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Let's consider a matrix $A\in\mathbb{R}^{n\times n}$, with eigenvalues $\lambda_i$. We assume $A$ is positive definite, so $\lambda_i>0$. Now lets consider the matrix

$$ B =\lambda I - A,\qquad \lambda \in \lambda_i.$$ We know that $B$ is singular, even better we know $\lambda_i$ are intended to be found by computing for which $\lambda\ \det(B)=0$. Now let us denote $\mu_i$ to be the eigenvalues of $B$. We know that $\mu_1=0$, but I was wondering if we can say anyting about the rest of the eigenvalues of B.

I considered the following example:

$$A = \begin{pmatrix}14 & 38 & 26\\ 38 & 110 &94\\ 26 & 94 & 145\end{pmatrix}$$ With eigenvalues $\lambda = [0.1879,\ 36.6743,\ 232.1378] $. Then if we choos $B = \lambda_1I-A$, we get that $$ \mu = [0,\ -36.6743,\ -232.1378] = \lambda_1-\lambda. $$

Now my question is if A) the statement $\mu = \lambda_i -\lambda$ holds for any matrix $A$ and all eigenvalues $\lambda_i$ and B) if this only holds for eigenvalues $\lambda_i$, or holds for all matrices structured as $B = cI-A$, where $c$ can be any scalar value and this is actually a known property.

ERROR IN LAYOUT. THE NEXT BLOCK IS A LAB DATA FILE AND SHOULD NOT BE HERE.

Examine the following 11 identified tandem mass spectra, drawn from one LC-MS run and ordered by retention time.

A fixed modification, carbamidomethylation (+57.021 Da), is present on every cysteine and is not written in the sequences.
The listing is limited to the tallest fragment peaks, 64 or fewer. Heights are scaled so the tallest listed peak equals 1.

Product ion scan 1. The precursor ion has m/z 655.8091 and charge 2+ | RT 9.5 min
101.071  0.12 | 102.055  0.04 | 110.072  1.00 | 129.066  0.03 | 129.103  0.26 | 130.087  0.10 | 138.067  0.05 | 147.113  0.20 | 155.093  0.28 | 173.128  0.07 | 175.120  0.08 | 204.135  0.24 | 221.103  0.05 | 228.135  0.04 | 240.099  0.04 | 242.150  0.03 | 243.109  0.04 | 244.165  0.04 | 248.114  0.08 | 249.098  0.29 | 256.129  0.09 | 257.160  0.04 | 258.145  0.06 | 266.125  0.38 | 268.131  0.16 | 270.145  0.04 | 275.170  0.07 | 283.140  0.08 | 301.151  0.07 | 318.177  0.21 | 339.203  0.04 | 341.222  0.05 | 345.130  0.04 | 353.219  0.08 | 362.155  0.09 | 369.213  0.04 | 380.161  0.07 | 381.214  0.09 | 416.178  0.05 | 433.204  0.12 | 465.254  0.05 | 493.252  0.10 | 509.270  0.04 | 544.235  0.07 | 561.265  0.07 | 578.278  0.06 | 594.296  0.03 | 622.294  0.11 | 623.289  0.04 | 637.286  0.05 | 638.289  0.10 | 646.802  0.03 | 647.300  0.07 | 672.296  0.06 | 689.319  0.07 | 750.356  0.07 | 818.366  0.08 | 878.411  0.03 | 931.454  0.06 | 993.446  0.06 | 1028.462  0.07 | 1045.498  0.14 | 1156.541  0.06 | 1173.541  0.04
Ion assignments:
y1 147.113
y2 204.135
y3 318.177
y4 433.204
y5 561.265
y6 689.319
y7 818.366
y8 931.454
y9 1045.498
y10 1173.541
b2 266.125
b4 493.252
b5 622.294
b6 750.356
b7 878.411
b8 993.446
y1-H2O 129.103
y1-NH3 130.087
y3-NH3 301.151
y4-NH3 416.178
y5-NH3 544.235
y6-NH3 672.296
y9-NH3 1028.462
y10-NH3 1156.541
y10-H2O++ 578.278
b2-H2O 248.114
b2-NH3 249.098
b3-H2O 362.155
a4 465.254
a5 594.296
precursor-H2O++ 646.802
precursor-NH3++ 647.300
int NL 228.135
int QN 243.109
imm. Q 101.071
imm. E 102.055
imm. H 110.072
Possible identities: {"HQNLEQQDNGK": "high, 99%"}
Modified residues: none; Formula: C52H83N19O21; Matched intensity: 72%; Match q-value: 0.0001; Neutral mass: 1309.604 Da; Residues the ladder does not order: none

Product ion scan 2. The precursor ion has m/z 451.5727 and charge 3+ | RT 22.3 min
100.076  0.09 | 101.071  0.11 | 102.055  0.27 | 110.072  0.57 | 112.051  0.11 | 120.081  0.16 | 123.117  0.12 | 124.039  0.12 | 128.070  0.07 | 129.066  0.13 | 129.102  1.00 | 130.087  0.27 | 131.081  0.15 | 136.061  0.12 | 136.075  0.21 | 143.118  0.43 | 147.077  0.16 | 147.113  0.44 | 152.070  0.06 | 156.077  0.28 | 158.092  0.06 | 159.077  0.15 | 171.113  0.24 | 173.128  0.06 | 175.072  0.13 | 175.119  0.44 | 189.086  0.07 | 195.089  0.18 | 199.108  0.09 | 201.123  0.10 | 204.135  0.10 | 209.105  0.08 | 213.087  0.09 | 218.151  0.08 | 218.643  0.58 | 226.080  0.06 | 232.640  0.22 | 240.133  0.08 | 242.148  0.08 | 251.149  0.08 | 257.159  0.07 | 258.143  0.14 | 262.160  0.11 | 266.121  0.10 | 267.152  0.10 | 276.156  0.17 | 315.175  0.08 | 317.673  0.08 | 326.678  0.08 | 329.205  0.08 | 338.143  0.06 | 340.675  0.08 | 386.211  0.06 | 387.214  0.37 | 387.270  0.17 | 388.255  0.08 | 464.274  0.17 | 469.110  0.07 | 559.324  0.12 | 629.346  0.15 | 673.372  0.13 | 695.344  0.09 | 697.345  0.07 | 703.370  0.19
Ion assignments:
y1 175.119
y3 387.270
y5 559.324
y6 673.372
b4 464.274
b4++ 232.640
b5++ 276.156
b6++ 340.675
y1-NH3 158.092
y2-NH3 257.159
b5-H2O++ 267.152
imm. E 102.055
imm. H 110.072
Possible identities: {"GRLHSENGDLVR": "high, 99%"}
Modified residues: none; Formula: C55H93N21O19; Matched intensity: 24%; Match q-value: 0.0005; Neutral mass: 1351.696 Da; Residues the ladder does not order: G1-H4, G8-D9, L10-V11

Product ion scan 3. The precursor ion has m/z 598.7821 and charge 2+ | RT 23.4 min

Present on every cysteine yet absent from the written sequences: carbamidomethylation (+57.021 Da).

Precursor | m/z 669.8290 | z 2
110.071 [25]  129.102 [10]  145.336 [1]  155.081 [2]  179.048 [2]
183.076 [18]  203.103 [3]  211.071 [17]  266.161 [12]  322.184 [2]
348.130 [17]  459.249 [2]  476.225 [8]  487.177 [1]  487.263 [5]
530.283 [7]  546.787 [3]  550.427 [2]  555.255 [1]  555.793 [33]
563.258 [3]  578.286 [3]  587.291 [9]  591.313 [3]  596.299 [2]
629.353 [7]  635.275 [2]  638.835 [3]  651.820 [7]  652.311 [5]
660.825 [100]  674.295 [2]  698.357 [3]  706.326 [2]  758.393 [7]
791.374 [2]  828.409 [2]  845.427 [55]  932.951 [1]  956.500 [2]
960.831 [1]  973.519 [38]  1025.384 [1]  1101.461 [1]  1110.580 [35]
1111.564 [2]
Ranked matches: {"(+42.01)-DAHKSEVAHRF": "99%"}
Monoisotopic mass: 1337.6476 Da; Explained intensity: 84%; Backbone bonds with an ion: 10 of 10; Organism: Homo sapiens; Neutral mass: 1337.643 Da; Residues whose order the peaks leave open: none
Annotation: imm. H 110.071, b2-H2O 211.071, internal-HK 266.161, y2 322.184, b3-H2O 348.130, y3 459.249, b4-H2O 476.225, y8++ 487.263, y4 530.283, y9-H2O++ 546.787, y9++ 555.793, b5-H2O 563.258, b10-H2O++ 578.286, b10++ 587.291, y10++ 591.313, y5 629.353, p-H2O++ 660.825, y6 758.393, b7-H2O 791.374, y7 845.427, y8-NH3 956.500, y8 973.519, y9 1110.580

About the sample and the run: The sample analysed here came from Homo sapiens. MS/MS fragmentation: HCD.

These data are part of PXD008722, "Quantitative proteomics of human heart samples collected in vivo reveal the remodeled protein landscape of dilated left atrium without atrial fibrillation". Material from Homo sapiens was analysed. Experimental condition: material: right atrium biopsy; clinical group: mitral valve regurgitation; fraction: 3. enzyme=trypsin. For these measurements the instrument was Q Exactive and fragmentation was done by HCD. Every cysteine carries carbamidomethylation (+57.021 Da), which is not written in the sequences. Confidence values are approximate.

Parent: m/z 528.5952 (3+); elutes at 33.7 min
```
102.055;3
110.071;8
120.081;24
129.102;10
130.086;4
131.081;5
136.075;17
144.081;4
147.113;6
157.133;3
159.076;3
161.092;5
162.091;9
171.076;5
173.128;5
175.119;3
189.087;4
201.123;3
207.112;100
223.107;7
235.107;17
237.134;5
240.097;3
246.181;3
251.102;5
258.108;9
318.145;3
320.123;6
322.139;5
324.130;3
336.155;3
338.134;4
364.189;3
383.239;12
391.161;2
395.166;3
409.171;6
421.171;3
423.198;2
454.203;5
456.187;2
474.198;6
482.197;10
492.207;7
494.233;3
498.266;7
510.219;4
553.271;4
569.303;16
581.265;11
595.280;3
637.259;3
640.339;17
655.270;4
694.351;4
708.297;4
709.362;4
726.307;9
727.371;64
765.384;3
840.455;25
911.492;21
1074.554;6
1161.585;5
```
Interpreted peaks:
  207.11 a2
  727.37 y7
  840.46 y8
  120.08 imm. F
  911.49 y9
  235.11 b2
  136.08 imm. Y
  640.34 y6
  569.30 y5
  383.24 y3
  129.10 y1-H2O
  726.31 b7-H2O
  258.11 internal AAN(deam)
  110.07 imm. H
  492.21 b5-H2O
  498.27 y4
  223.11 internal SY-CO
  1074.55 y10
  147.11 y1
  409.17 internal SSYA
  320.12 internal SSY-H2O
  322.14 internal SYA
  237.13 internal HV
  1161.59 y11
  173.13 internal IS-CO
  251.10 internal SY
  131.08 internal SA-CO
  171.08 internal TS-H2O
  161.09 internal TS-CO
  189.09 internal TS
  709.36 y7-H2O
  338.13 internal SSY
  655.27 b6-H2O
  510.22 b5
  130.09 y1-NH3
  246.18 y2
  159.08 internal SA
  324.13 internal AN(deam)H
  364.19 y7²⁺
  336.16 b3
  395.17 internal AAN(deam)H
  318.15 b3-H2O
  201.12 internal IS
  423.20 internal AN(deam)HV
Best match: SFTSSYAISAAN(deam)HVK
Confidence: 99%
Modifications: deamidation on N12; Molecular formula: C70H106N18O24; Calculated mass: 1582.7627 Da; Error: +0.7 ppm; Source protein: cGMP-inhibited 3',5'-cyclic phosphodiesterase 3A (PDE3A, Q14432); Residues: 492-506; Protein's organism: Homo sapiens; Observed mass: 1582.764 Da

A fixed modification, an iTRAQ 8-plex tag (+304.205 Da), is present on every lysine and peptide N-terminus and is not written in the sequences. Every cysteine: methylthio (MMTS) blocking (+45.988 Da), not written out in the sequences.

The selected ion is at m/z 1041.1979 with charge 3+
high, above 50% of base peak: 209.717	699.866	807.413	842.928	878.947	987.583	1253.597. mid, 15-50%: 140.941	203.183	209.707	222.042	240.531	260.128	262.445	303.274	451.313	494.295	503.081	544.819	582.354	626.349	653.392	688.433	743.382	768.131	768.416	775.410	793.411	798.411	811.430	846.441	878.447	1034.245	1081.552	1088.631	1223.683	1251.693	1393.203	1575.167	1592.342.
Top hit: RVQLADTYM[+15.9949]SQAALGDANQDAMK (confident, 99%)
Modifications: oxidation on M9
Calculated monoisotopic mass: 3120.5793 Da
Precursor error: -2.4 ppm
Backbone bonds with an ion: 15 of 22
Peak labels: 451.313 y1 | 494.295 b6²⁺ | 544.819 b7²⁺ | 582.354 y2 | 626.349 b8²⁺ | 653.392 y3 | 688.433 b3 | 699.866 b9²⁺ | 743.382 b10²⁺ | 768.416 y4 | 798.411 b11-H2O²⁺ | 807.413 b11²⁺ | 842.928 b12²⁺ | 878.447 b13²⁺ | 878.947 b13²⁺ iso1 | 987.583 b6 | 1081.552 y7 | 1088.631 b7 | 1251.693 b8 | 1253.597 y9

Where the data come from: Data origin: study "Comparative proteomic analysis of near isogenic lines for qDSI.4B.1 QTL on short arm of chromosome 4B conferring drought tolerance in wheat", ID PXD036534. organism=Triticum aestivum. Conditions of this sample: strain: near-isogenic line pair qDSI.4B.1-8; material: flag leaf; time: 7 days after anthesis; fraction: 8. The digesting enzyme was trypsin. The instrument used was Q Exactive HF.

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Suppose that $\mu$ is an eigenvalue of $B$ and that $B=c\operatorname{Id}-A$ for some matrix $A$ and some number $c$. Then there is a non-zero vector $v$ such that $B.v=\mu v$. But\begin{align}B.v=\mu v&\iff(c\operatorname{Id}-A).v=\mu v\\&\iff cv-A.v=\mu v\\&\iff A.v=cv-\mu v\\&\iff A.v=(c-\mu)v.\end{align}So, whenever $\mu$ is an eigenvalue of $B$, $c-\mu$ is an eigenvalue of $A$. By the same argument, if $\lambda$ is an eigenvalue of $A$, $c-\lambda$ is an eigenvalue of $B$. Note that the only thing I need for this to work is that $B$ is a square matrix. Being symmetric is not relevant.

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  • $\begingroup$ Thanks! Putting it like this I feel a bit stupid that I did not notice this myself... $\endgroup$ – User123456789 Dec 21 '18 at 12:17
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    $\begingroup$ Believe me, I know that feeling. I'm glad I could help. $\endgroup$ – José Carlos Santos Dec 21 '18 at 12:19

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